by Mia Anstine
I often visit with friends to discuss why they hunt and what it means to them. It’s an overall consensus that putting food on the table ranks high on the “reasons for hunting” list. Some hunters follow that up with outdoor experience being their primary reason to hunt. I enjoy passing along our heritage to the next generation. Another highlight, in the back of many hunters’ minds, is the responsibility of wildlife management.
Without the management of our wildlife, we wouldn’t have the opportunity to view, much less hunt wildlife. Over the years, wildlife managers have learned that there is more to managing healthy populations than solely protecting animal species. Wildlife officials, with the hunter’s help, maintain herd sizes, habitat and food supplies for all animals.
The US Fish and Wildlife Service estimates that hunters fund nearly 75% of the annual income for all 50 state conservation agencies. Through license fees and excise taxes on arms and gear, sportsmen contribute $200 million per year to wildlife conservation. This conservation effort allows us to enjoy our hunting lifestyle. Through our labors, we are able to sit around the campfire and share our tales. So, enjoy these Whitetail Tales.
Doing it on My Own: Alberta, Canada
Colin MacPherson, age 13
It was a warm afternoon when we pulled into my uncle’s yard. After a short visit, I put all my hunting gear on and was ready to go. I made my way through the yard and across the field, keeping my eyes peeled for any activity in the bush. I stopped every 50-yards to have a look through the binoculars. I made it down to the stand and got all set up in a noisy old chair from about 1970.
Soon a decent sized whitetail buck came walking out. It passed the blind at about 25 yards. I quickly opened the window and got Uncle Jason’s Tikka T3 .300 Winchester Magnum set up. The buck heard the window, and was looking right at me. I held still until he moved on, but he knew something was up. He walked quickly, so I gave a quick grunt. He stopped, but his vitals were right behind a tree. I waited until he continued walking. He stopped and ate grass, but never in a clear shooting lane.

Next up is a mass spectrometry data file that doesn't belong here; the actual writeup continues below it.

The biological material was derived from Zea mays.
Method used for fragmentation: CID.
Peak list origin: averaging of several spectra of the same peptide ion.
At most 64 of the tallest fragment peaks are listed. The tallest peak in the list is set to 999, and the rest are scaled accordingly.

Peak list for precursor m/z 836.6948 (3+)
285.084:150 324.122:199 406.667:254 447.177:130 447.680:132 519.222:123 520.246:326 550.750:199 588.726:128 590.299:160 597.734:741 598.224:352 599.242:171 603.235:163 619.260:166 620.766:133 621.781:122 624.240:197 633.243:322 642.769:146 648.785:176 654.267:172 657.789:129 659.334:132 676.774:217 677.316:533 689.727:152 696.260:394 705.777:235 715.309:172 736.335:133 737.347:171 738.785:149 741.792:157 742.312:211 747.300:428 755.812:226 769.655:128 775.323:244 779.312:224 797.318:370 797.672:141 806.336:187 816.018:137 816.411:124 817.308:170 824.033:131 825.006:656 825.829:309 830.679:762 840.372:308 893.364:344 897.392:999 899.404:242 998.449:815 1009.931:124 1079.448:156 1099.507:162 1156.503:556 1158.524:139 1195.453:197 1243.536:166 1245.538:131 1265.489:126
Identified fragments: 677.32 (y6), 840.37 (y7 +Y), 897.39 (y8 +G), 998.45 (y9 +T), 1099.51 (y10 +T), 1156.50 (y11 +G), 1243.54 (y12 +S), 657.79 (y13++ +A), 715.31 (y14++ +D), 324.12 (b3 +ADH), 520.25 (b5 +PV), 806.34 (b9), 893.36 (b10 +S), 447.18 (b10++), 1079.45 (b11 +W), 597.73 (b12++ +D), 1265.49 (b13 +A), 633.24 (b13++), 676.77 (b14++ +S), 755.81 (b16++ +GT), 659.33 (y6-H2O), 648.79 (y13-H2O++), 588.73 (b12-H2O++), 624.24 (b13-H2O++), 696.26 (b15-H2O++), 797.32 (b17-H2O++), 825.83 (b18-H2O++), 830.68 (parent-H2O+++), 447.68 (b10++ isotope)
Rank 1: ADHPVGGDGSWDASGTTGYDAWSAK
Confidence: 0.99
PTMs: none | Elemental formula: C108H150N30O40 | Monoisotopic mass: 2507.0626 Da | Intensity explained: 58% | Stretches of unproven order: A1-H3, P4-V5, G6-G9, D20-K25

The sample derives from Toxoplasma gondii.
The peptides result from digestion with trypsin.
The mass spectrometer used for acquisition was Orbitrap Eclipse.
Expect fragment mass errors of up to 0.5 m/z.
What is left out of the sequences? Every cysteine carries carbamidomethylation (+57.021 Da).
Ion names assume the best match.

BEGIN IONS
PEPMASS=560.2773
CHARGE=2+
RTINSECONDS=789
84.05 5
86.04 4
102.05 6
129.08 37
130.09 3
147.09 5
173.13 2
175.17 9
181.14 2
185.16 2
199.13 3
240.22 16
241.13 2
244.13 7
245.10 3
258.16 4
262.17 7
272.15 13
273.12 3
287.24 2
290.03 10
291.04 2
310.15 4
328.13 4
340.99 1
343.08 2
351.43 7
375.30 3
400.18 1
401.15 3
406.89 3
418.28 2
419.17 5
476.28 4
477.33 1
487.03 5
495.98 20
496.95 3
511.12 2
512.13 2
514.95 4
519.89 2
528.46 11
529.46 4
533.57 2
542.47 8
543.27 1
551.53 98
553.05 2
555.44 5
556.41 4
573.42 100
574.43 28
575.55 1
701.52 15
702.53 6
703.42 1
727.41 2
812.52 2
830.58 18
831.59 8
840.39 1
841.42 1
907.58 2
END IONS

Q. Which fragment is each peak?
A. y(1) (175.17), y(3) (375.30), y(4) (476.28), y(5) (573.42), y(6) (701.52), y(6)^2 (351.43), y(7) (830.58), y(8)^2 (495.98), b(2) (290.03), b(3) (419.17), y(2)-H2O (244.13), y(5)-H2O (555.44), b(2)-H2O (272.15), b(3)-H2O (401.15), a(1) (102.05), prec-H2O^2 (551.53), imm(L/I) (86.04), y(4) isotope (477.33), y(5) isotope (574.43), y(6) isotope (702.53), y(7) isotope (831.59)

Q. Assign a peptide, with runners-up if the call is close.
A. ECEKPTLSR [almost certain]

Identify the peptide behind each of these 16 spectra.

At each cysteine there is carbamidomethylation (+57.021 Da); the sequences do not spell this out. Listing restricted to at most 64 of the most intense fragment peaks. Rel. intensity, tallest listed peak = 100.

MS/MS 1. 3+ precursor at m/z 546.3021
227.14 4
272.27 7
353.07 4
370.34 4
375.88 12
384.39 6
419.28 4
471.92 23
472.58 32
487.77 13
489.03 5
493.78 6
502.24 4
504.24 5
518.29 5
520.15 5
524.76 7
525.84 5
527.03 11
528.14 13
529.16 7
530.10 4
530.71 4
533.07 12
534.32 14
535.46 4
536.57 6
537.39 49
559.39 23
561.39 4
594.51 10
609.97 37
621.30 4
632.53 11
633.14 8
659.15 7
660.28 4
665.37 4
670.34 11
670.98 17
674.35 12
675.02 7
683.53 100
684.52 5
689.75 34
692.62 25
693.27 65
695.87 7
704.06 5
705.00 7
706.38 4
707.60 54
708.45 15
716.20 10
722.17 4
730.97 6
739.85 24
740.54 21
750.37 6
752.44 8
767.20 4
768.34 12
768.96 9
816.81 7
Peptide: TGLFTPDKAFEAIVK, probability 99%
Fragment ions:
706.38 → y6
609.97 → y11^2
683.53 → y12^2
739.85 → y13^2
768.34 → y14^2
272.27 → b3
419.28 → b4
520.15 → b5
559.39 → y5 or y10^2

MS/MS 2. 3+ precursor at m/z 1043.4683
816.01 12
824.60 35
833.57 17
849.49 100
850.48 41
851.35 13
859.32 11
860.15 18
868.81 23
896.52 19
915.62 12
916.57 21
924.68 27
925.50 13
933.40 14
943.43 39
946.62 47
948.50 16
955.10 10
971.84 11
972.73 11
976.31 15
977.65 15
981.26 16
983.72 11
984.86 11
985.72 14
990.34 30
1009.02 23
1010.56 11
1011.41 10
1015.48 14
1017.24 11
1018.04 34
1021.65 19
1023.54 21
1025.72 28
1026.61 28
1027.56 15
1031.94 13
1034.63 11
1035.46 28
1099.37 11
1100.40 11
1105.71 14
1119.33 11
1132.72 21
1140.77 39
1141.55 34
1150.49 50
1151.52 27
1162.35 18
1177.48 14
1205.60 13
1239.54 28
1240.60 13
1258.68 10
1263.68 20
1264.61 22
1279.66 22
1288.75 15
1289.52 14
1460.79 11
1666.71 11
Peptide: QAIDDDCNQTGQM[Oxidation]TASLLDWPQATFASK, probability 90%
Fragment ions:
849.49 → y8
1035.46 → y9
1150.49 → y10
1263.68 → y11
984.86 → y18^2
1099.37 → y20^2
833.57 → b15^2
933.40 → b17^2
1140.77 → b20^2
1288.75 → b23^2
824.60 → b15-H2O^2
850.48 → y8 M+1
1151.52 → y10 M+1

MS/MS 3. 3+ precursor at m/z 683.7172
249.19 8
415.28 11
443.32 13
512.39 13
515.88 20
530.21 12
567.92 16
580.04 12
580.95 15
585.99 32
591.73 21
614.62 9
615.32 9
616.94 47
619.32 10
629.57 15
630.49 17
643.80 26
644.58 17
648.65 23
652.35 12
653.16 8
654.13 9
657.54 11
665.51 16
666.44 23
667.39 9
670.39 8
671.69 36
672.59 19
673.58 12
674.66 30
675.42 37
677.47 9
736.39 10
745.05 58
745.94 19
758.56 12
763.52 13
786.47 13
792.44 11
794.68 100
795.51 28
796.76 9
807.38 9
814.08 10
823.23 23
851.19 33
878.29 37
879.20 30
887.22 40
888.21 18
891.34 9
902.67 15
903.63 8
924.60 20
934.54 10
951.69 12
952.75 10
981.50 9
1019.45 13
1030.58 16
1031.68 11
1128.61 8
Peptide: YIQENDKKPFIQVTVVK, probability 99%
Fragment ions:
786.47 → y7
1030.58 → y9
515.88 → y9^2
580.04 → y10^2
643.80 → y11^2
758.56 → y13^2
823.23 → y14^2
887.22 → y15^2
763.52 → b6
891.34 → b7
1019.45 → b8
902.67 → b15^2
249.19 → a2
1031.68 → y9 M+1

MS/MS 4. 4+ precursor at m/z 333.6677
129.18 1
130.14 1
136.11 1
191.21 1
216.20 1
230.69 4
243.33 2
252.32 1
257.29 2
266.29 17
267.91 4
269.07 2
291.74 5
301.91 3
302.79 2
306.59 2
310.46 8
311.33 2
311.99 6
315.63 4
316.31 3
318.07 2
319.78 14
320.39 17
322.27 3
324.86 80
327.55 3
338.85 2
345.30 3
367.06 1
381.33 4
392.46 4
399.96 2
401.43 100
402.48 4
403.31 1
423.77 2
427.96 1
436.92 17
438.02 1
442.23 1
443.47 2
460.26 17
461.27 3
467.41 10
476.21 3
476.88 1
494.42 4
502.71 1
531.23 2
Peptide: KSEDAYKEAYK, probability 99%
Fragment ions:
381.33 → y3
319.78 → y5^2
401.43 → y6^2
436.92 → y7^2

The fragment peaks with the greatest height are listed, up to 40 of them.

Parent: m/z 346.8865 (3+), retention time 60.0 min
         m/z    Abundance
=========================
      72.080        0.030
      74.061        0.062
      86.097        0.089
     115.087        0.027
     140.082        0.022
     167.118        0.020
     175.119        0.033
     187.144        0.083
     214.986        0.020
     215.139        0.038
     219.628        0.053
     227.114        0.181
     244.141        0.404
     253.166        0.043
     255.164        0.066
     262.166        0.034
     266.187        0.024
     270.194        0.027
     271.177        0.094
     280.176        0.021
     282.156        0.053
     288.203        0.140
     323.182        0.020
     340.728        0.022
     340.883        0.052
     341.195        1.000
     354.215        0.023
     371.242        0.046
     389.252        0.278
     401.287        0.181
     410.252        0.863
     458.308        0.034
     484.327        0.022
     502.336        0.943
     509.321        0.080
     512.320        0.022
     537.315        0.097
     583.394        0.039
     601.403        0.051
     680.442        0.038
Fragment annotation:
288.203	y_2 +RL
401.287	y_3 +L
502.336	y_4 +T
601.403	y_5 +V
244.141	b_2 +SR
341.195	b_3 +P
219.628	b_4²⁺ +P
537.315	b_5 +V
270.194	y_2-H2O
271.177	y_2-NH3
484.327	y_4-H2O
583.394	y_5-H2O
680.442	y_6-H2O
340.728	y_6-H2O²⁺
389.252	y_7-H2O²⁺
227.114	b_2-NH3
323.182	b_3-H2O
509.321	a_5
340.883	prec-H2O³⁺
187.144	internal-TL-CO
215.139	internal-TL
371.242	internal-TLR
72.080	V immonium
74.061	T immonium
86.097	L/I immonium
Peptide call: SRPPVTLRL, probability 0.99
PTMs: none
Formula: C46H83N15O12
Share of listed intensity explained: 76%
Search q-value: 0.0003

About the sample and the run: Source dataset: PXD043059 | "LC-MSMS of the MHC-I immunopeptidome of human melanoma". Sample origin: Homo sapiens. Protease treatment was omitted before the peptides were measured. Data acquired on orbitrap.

The buck made his way behind a thick group of spruce trees, and I thought I had lost him until I saw a doe walk out in front of the blind. I figured he would see the doe and make his way closer to her. Sure enough, he did. He walked about 5-yards out of the spruce trees. I grunted at him again. He turned his chest right to me. I didn’t hesitate. I gave him the 180-grain bullet right through the chest at about 50-yards. He only made it about 10-yards before hitting the ground. I waited for the doe to walk away, and then I was able to see what I had gotten. He was a good buck with tall brow tines, and he was pretty thick. He was my second buck, but I am proud because he was my first on my own.
First Big Game Hunt: Texas
Cortland Bassett (aka CB), age 9
Alan, CB’s father, tells us Jacksboro, Texas is where Cortland got the opportunity to hunt for his first whitetail buck. He went to Mr. Ron’s Ranch, which is an open range, low-fenced ranch of about 600 acres. It was late December and an early Christmas Present.
We had been hunting all day, took a break, and then decided to start our evening hunt. We drove out to a blind on the property behind some horse corrals. It was about 30 degrees; we were wet to the bone and cold from a constant rain all day. We hurried to get into the blind, which overlooked a small opening through the trees. We weren’t in the blind two or three minutes when CB spotted a doe meandering through the woods about 40-yards in front of the blind. He kept asking me “Should I shoot it, should I shoot it?” I told him to have some patience. Not 30-seconds later, he blurted out “Buck, Dad. Big buck!” I hadn’t even gotten the hinges down to allow him to take a shot yet. Heck, we had only been there four or five minutes.
Mr. Ron was with us and told me to move slowly to get the window open. I slowly flipped back the hinges and grabbed the window. In the blink of an eye, CB propped the Savage 22.250 in the sill and bang! The buck was 75-yards out, which was perfect placement for the novice hunter. The buck gave a quick hop and dropped. CB claimed his trophy, a big, heavy, mature whitetail. I was so happy I cried!
Whitetail Populations Overcoming Epizootic Hemorrhagic Disease: Nebraska
After the 2012 EHD episode in central Nebraska, we weren’t sure what we would, or wouldn’t find in 2013. At first, we thought it was definitely what we wouldn’t find. The only whitetail sheds we came across in 2013 were either a couple years old or really small. So, we kept thinking our numbers were way down. Slowly, a few shooter bucks began to show up on our game-cameras and our worst fears were eased, at least a little.
On the fourth day of the Nebraska rifle season, my husband, Sam, and I headed up to one of our favorite spots to sit for the evening. We usually glass for bucks coming out of the sandhills, down to the river. As we turned the corner to head into the pasture, Sam noticed a doe running in, out of the tree grove ahead of us. We knew our chances were good that she would have something with headgear right behind her. In a matter of seconds, an awesome, typical buck stepped out and confirmed our theory. I was able to settle my crosshairs right behind his shoulder and squeeze off the shot. He humped up and jumped into the trees. The buck was an awesome typical with great beams and no broken tines.
This harvest may not have been my biggest scoring trophy, but we were happy to find out that we still had a good population of mature whitetails that had survived the EHD battle from the year before.